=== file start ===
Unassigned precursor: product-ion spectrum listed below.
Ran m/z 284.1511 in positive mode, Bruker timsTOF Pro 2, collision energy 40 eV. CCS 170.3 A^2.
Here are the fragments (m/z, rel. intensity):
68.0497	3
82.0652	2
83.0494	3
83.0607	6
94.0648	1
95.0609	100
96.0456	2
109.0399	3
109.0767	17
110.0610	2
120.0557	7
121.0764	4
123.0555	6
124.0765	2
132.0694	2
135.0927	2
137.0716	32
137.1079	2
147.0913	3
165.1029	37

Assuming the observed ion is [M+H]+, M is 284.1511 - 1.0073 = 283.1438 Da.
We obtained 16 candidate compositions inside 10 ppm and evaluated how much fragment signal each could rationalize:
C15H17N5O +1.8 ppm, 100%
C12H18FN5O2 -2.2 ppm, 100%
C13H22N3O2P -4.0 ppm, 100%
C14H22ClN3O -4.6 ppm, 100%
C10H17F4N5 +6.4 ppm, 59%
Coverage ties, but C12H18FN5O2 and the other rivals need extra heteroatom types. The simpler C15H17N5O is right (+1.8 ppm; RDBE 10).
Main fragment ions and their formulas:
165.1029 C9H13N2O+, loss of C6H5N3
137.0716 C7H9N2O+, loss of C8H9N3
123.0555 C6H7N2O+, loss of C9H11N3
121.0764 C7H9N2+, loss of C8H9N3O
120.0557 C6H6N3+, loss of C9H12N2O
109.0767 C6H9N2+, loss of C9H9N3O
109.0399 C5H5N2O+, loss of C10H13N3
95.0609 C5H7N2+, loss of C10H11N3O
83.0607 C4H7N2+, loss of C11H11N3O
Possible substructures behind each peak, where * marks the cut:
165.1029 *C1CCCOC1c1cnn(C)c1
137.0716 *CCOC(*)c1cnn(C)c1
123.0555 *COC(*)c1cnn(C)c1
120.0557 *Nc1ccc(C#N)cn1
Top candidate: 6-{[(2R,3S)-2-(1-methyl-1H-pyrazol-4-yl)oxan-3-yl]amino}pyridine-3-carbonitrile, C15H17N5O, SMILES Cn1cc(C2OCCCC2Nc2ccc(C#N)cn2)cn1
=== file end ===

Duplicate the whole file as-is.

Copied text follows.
Unassigned precursor: product-ion spectrum listed below.
Ran m/z 284.1511 in positive mode, Bruker timsTOF Pro 2, collision energy 40 eV. CCS 170.3 A^2.
Here are the fragments (m/z, rel. intensity):
68.0497	3
82.0652	2
83.0494	3
83.0607	6
94.0648	1
95.0609	100
96.0456	2
109.0399	3
109.0767	17
110.0610	2
120.0557	7
121.0764	4
123.0555	6
124.0765	2
132.0694	2
135.0927	2
137.0716	32
137.1079	2
147.0913	3
165.1029	37

Assuming the observed ion is [M+H]+, M is 284.1511 - 1.0073 = 283.1438 Da.
We obtained 16 candidate compositions inside 10 ppm and evaluated how much fragment signal each could rationalize:
C15H17N5O +1.8 ppm, 100%
C12H18FN5O2 -2.2 ppm, 100%
C13H22N3O2P -4.0 ppm, 100%
C14H22ClN3O -4.6 ppm, 100%
C10H17F4N5 +6.4 ppm, 59%
Coverage ties, but C12H18FN5O2 and the other rivals need extra heteroatom types. The simpler C15H17N5O is right (+1.8 ppm; RDBE 10).
Main fragment ions and their formulas:
165.1029 C9H13N2O+, loss of C6H5N3
137.0716 C7H9N2O+, loss of C8H9N3
123.0555 C6H7N2O+, loss of C9H11N3
121.0764 C7H9N2+, loss of C8H9N3O
120.0557 C6H6N3+, loss of C9H12N2O
109.0767 C6H9N2+, loss of C9H9N3O
109.0399 C5H5N2O+, loss of C10H13N3
95.0609 C5H7N2+, loss of C10H11N3O
83.0607 C4H7N2+, loss of C11H11N3O
Possible substructures behind each peak, where * marks the cut:
165.1029 *C1CCCOC1c1cnn(C)c1
137.0716 *CCOC(*)c1cnn(C)c1
123.0555 *COC(*)c1cnn(C)c1
120.0557 *Nc1ccc(C#N)cn1
Top candidate: 6-{[(2R,3S)-2-(1-methyl-1H-pyrazol-4-yl)oxan-3-yl]amino}pyridine-3-carbonitrile, C15H17N5O, SMILES Cn1cc(C2OCCCC2Nc2ccc(C#N)cn2)cn1